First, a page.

I've been thinking about this a lot. Your trusted reader not only has to be trustworthy, s/he also must "get" you. I have shared work with a number of writers in the past couple of years and often have received useful, helpful feedback (and sometime disastrous feedback!) However, the special reader has to be able to understand where you are coming from, where you are going. I have been lucky enough to have encountered a few writers who have understood my words even when they have been unsuccessfully written. They have seemingly magically felt the depths I am aiming for, the theme, the heart, despite me fucking up the delivery. These are the writers to be treasured, and I hope that one day I may finish my bloody novel and ask one or two of them for their honest thoughts despite me having not met them all.

Vanessa Gebbie said...

For me - you are right, S. Absolutely. Thats why I stuck with colleagues, friends, to my cost - but hope that I will get over that ridiculous and extremely rare episode and get on with doing things as always.

An agency, however great, dowent know you, do they?

Mind you having said that - when the work is on the point of going out - when it is ready to send to agent - publisher whatever - you need someone with an eye for smoothness, coherence, a totality - and someone who will say 'I cant see this on the shelf because of A B C - tweak those and you'll be fine.'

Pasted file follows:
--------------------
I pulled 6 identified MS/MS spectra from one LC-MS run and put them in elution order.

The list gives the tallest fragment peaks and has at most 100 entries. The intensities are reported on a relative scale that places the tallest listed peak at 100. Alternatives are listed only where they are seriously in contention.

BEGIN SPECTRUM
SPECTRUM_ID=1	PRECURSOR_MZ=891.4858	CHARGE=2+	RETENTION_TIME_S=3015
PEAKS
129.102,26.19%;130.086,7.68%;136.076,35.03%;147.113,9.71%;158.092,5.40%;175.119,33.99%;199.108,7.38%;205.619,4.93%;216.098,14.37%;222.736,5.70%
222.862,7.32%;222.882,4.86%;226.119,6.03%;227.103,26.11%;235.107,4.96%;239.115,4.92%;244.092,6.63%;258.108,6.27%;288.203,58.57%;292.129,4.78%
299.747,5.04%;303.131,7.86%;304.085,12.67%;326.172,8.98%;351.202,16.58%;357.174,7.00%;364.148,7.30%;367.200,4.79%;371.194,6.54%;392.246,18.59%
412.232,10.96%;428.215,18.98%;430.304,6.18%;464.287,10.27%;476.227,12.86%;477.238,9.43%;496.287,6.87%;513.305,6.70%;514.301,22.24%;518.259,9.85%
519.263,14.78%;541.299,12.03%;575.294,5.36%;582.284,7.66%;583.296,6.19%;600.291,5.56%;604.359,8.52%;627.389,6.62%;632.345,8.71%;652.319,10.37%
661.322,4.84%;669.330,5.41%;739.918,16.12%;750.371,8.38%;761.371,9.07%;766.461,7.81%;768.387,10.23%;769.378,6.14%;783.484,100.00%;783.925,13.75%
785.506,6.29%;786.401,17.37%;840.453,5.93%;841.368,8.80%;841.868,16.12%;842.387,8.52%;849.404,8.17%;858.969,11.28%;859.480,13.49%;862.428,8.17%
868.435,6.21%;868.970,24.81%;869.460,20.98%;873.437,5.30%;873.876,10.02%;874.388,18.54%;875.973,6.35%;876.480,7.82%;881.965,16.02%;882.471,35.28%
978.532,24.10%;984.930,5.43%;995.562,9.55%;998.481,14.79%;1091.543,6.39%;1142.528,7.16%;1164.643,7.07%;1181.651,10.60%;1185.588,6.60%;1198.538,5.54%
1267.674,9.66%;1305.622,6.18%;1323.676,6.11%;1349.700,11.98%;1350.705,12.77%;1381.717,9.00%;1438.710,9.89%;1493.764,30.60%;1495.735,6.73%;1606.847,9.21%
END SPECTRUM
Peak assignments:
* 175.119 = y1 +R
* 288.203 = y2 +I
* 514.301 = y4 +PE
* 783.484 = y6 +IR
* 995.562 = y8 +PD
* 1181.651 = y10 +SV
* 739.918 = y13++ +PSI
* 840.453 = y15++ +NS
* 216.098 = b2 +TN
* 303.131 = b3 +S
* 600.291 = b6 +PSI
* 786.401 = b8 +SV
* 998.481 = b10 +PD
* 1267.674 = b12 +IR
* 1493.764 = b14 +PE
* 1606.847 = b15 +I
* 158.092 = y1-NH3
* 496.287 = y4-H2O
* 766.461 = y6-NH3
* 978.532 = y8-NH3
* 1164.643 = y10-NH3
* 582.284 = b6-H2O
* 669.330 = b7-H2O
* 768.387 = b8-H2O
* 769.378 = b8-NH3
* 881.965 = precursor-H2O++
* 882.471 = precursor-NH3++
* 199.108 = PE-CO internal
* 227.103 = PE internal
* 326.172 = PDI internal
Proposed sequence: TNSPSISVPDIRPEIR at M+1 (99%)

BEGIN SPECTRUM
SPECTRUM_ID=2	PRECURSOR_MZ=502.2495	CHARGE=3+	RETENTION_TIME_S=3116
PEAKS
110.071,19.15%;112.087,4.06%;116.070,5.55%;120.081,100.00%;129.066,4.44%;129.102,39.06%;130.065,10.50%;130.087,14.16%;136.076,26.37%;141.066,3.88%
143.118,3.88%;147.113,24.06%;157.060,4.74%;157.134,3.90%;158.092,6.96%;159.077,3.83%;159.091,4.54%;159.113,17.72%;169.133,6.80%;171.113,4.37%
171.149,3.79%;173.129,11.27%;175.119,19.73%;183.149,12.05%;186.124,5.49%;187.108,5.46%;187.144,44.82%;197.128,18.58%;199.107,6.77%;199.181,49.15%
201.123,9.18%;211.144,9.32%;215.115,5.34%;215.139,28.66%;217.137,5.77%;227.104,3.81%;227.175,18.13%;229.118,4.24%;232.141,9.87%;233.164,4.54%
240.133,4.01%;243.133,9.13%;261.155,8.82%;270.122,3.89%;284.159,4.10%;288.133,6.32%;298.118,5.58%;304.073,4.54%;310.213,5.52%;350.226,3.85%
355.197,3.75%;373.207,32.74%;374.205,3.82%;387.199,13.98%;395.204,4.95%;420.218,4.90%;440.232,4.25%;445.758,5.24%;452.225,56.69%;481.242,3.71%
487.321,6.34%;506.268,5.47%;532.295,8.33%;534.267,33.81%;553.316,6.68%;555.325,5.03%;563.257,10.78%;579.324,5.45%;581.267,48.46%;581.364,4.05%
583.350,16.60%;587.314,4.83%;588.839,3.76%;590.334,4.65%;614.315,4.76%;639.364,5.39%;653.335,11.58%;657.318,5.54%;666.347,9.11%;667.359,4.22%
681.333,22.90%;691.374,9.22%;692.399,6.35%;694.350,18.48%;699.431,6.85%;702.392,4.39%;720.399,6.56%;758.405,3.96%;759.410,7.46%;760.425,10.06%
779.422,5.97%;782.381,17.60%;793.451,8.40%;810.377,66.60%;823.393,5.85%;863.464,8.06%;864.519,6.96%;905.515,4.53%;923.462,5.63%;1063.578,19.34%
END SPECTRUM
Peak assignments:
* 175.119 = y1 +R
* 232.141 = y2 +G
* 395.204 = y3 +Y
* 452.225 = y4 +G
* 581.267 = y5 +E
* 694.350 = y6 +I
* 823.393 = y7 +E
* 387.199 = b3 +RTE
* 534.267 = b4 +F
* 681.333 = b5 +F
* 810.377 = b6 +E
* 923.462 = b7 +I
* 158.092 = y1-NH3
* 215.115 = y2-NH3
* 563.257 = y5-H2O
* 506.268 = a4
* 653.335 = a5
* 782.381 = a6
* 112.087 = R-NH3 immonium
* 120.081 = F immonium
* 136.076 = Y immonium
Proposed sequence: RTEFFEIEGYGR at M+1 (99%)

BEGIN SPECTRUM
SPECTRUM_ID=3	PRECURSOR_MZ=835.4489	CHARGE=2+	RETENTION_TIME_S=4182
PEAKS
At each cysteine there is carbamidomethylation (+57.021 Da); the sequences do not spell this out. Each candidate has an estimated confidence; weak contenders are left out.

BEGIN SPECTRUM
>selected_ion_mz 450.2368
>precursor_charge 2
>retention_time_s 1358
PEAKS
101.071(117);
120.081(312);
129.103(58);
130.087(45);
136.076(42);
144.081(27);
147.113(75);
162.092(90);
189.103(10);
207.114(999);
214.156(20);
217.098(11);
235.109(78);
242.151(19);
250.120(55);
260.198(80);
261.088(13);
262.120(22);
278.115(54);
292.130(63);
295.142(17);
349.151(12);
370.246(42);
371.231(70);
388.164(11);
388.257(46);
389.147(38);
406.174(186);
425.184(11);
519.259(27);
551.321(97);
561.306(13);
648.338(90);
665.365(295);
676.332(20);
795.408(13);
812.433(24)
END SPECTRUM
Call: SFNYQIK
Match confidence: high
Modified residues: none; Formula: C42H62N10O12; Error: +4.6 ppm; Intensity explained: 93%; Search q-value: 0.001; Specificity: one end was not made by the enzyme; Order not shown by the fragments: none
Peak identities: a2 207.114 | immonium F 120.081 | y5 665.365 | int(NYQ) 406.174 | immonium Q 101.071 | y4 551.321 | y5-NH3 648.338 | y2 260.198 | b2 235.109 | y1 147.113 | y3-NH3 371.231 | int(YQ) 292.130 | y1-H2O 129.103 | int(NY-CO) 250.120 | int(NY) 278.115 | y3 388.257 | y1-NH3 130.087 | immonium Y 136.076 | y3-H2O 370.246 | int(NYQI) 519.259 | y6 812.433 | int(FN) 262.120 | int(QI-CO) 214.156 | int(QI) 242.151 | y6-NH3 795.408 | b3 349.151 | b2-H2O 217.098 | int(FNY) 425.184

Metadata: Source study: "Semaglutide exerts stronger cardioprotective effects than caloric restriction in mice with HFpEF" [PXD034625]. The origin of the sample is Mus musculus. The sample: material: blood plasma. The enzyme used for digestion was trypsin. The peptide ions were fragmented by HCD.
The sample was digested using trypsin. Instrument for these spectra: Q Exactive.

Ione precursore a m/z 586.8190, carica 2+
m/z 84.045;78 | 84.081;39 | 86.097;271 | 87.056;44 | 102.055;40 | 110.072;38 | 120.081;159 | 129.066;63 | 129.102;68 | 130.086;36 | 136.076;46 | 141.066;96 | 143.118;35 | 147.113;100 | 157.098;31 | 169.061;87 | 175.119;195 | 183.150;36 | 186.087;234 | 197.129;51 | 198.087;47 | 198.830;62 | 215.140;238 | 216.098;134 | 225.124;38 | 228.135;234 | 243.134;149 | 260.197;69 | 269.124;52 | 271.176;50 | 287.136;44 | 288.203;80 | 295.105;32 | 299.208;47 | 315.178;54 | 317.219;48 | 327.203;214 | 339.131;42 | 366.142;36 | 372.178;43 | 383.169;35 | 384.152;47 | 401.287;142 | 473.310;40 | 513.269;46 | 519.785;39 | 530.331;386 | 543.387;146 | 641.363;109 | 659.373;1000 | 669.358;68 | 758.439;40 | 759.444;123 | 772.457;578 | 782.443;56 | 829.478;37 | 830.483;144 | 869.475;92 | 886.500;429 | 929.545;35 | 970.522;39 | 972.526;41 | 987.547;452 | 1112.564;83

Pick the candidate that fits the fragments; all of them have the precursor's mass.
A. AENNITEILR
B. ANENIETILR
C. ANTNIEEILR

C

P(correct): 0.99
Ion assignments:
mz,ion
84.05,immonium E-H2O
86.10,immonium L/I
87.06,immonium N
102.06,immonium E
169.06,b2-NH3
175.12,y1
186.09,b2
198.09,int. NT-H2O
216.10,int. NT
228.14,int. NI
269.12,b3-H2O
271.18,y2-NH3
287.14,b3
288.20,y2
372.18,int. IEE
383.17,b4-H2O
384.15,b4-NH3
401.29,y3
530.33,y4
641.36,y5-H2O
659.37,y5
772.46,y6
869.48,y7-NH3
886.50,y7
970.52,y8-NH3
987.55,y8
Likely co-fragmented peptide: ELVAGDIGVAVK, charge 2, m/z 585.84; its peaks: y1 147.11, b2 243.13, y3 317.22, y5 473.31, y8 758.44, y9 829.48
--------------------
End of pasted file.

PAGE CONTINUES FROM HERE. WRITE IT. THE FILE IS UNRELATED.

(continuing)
Sara Crowley said...

Agreed. And it is also a big ask of someone - to give up plenty of their time and devote it to you - another reason why paying and keeping it professional can be beneficial. It's a long way off for me - this end, and I am not so sure how I will feel when it comes.

You are one of the best readers I have ever encountered Vanessa. I imagine you are burdened already by far too many writers asking you to read and critique their work. Another reason not to stretch a friendship and making awkward requests of people they may not know how to answer. A mine field really innit.

Good luck with finishing your novel, and finding the right person to look it over for you.

Vanessa Gebbie said...

Thanks, S - for the good luck stuff and for the nice words.

Am I a good reader? dunno. But I feel my way, understand some people's impetus/themes better than others, like we all do, I'd guess.

For the record. If I am still upright and sane, and only when you are ready, I would be honoured to read your final draft.

Sara Crowley said...

That is absolutely lovely of you, Vanessa. When the time comes I would be delighted to have your thoughts. Thank you. And if I can be of any help to you please just ask.